Even as the campaign structure emerges, much of the political nerve center around the president will be operating out of the White House, officials said, where the president’s 2020 campaign manager, Jen O’Malley Dillon, and several long-standing aides continue to work in official positions.

Polls and interviews with voters show that Biden faces a significant challenge in persuading Americans to give him four more years.

Across eight national polls in 2022 and 2023, an average of 38 percent of Democrats said they wanted Biden to be the party’s presidential nominee in 2024, while 57 percent wanted to nominate someone else. During Trump’s first term, an average of 73 percent of Republicans wanted the GOP to renominate him, and an average of 75 percent of Democrats wanted to renominate Barack Obama during his first presidential term.

Voters tell pollsters that Biden’s advanced age is a main concern. Biden, who would be 82 at the beginning of a second term and 86 at its conclusion, is in uncharted territory in asking Americans to give him another four years in office. The previous oldest president was Ronald Reagan, who left office at 77.

In 2020, Biden promised to be a “bridge” to the next generation of political leaders, which some Democrats interpreted as a sign that he would step down after one term. With Tuesday’s announcement, he has made clear that he plans to sit atop an increasingly young and diverse party for another six years — meaning that leaders such as Whitmer, the Michigan governor, and Maryland Gov. Wes Moore must wait that much longer.

Biden’s age could also turn an even brighter spotlight on Vice President Harris, who has struggled to gain political traction during her time as Biden’s second-in-command.

In subtle and direct ways, Republicans have tried to capitalize on the issue by presenting Biden as feeble and highlighting his verbal or physical missteps. “America is not past our prime. It’s just that our politicians are past theirs,” former United Nations ambassador Nikki Haley said in February when announcing her own bid for the Republican presidential nomination.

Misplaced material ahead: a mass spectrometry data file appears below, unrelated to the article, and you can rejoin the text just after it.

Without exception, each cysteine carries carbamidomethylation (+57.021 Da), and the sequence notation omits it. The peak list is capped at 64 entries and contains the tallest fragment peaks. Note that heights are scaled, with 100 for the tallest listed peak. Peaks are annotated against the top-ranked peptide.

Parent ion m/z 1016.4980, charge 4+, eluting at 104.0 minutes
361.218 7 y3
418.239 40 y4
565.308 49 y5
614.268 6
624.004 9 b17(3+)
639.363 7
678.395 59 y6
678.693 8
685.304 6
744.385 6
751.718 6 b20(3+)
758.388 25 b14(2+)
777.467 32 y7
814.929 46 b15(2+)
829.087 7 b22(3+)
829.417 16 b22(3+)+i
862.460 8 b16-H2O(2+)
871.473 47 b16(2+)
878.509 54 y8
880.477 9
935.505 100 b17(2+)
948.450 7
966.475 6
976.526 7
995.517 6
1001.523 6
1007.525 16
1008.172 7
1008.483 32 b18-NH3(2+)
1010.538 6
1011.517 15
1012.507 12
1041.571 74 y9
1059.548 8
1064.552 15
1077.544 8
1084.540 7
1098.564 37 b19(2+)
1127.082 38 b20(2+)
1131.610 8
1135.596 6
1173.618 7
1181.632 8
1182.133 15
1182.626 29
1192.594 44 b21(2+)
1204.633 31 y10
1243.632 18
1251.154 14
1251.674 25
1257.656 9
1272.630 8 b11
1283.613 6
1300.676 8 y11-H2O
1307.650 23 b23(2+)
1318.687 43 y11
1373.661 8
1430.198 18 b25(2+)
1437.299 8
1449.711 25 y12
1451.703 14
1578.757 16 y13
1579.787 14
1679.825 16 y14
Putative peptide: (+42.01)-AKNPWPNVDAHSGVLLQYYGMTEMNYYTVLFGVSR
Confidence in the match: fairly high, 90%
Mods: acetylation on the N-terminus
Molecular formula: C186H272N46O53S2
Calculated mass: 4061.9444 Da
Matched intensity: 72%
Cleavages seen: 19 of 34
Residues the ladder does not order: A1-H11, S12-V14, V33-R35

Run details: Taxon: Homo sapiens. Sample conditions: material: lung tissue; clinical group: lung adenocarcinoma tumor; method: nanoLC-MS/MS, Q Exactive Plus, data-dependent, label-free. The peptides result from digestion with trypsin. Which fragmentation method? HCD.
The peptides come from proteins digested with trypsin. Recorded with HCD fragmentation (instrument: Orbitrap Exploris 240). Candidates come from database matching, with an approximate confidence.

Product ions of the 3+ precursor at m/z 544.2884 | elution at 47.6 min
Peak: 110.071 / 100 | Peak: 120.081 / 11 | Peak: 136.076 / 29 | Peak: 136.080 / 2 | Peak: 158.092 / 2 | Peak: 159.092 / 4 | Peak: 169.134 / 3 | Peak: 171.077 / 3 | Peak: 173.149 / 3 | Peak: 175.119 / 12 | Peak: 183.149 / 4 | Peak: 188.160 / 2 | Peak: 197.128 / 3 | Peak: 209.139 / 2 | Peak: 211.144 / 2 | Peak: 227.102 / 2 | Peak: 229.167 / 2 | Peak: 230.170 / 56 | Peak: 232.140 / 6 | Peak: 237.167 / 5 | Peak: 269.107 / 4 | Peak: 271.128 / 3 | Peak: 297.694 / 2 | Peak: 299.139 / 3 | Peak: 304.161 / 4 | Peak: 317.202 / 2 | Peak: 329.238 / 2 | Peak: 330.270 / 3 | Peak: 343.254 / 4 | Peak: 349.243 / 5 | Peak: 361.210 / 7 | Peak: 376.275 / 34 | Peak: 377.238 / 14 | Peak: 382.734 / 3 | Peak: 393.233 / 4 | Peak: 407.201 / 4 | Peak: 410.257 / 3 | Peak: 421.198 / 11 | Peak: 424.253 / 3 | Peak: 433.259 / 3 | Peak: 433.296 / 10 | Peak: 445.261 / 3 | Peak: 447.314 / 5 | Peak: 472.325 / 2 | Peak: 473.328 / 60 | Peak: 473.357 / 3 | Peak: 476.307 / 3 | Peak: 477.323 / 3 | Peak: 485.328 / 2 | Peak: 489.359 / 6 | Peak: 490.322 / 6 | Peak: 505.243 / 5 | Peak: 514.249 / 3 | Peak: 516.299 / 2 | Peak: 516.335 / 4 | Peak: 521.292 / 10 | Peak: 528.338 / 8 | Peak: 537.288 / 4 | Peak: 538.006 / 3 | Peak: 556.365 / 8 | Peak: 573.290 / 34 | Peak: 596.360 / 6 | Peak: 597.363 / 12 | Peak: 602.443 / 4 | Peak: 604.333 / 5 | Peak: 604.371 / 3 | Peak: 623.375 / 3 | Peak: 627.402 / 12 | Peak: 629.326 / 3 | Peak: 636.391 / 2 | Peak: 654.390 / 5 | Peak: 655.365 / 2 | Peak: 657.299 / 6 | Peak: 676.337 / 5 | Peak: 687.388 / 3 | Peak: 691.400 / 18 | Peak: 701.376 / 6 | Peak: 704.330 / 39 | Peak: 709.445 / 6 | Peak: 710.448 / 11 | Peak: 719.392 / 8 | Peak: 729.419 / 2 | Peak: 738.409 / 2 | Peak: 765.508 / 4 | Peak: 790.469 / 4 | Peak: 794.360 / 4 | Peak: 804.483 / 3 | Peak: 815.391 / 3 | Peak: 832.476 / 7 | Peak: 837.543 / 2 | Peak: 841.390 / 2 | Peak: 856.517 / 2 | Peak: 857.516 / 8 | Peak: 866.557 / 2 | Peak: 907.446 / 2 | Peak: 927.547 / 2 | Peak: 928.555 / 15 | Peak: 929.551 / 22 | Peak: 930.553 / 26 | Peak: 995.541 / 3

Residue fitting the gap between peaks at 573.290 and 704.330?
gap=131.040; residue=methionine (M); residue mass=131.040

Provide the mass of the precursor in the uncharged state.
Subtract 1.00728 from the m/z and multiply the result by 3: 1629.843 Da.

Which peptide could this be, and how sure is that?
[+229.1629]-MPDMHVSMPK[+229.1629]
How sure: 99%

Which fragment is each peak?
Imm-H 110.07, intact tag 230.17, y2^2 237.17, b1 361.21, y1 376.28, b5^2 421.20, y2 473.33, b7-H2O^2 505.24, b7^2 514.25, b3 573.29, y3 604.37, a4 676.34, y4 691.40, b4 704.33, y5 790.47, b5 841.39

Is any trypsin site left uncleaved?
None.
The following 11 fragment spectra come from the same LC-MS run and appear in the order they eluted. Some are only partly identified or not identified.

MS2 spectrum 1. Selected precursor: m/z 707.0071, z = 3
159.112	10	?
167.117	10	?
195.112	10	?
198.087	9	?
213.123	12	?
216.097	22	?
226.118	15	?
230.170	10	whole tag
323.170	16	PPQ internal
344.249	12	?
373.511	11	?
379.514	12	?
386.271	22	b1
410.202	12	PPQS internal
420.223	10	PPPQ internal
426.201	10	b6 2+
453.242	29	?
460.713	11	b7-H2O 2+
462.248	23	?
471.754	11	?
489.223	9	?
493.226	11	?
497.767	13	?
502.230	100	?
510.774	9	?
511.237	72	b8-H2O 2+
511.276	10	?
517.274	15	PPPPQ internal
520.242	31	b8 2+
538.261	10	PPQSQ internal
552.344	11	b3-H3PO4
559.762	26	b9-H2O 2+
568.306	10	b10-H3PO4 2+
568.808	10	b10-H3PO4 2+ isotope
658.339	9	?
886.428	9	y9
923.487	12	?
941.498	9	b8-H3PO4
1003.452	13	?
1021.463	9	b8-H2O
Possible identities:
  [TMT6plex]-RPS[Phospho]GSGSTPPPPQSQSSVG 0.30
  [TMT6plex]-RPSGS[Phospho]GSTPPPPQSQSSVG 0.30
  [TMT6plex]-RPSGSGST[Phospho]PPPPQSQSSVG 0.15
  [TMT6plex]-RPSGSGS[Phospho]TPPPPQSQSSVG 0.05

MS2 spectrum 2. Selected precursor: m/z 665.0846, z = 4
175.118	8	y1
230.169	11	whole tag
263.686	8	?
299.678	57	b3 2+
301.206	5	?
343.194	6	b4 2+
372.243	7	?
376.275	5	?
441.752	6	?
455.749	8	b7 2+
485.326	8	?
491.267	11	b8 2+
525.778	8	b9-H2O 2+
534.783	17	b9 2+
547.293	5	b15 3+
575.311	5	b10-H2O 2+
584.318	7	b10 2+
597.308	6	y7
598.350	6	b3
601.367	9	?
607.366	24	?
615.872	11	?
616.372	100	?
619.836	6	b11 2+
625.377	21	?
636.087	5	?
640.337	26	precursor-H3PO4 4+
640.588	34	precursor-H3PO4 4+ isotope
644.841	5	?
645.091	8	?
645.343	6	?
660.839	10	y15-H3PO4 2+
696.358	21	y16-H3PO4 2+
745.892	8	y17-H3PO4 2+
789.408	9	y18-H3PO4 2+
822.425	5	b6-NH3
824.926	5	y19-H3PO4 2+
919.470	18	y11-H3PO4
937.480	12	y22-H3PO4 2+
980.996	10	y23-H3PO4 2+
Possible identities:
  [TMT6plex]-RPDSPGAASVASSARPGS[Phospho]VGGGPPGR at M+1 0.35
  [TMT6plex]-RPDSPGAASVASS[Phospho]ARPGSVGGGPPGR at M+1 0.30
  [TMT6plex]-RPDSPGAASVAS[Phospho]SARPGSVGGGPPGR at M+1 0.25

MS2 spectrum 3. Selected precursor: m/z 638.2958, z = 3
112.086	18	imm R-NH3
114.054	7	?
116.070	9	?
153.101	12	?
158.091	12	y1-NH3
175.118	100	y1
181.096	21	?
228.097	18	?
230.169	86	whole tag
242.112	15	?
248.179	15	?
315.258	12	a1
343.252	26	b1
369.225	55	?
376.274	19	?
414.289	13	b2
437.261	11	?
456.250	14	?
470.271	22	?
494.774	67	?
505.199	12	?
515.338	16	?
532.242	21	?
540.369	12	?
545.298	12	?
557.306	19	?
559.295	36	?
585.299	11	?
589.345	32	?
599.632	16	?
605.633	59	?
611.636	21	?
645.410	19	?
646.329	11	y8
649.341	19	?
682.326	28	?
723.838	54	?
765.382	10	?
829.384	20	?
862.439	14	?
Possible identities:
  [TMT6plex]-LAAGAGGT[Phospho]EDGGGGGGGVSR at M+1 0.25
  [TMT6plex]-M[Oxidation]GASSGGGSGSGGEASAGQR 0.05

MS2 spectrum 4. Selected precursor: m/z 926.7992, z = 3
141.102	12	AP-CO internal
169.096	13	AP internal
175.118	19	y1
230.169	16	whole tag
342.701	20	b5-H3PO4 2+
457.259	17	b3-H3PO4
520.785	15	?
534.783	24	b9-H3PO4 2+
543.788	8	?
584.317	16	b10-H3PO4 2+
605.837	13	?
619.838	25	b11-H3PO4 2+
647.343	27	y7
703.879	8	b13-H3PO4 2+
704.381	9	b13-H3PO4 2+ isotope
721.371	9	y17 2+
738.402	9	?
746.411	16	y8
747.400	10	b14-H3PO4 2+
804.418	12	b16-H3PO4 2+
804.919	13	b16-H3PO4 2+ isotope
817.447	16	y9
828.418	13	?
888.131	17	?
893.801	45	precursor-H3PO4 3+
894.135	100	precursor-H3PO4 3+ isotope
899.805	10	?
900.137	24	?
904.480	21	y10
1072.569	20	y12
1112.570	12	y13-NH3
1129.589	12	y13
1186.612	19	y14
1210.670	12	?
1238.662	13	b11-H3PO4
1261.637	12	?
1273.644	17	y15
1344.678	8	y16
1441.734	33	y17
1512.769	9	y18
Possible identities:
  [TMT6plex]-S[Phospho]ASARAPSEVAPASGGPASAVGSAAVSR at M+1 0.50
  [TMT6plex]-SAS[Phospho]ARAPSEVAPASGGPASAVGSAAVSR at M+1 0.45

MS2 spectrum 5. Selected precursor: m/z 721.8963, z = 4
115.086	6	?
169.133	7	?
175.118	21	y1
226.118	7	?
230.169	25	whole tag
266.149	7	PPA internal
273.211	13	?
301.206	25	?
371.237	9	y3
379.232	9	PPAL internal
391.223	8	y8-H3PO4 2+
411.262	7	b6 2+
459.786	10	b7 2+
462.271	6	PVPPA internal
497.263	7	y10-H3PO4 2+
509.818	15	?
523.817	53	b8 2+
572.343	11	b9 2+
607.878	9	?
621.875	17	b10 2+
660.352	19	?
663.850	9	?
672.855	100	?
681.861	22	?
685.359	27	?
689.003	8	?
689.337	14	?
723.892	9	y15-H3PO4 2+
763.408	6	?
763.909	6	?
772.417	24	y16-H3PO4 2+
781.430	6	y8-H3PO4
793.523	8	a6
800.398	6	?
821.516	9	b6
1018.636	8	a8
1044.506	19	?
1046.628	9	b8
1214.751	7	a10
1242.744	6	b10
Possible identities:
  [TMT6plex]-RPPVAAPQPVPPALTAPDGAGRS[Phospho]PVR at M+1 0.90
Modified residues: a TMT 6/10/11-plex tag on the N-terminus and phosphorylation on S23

Still, Republicans face their own challenges. Trump, who leads the GOP field by a wide margin, is bitterly disliked by much of the electorate, and he has already begun lashing out at other Republicans weighing presidential runs, notably Florida Gov. Ron DeSantis.

And Biden has won support from Democrats with his legislative success, said Joel Payne, a Democratic strategist.

“If you had your druthers, would you prefer the candidate of your choice to not be in direct competition with actuarial charts? Sure,” Payne said. “But the package that Joe Biden is in is the package that he’s in. And I actually don’t think it’s a new piece of data. It’s not like voters elected a young man and then three years later he’s old, right?”

Biden, who often says “watch me,” in response to questions about his age, plans to continue traveling the country and holding events to allow voters to see him in action. White House officials have also pointed to Biden’s travel schedule — which at times has been more busy than previous, younger presidents — as evidence of his vitality.

Trump, 76, has also faced questions over his age and mental acuity — raising the prospect of a battle between two senior citizens over their physical and mental capacity to lead the country.

Some analysts said Biden is benefiting from Democrats’ uncertainty about who, if anyone, would have a better chance of keeping Trump from a second term.

“In the absence of a clearly established successor who could guarantee a Democratic victory, the president sees himself as the main barrier between Donald Trump and the White House, notwithstanding polling numbers that suggest his own weakness,” said Russell Riley, a presidential historian at the University of Virginia’s Miller Center. “If President Biden does get reelected, he automatically enters the conversation about the most consequential presidents.”

Toluse “Tolu” Olorunnipa is the White House Bureau Chief of The Washington Post, and the co-author of “His Name is George Floyd.” He joined The Post in 2019 and has covered the last three presidents. Previously, he spent five years at Bloomberg News, where he reported on politics and policy from Washington and Florida.

Tyler Pager is a White House reporter at The Washington Post. He joined the paper in 2021 after covering the White House at Politico and the 2020 presidential campaign at Bloomberg News.

Michael Scherer is a national political reporter at The Washington Post. He was previously the Washington bureau chief for Time magazine, where he also served as the White House correspondent. Before joining Time, he was the Washington correspondent for Salon.com.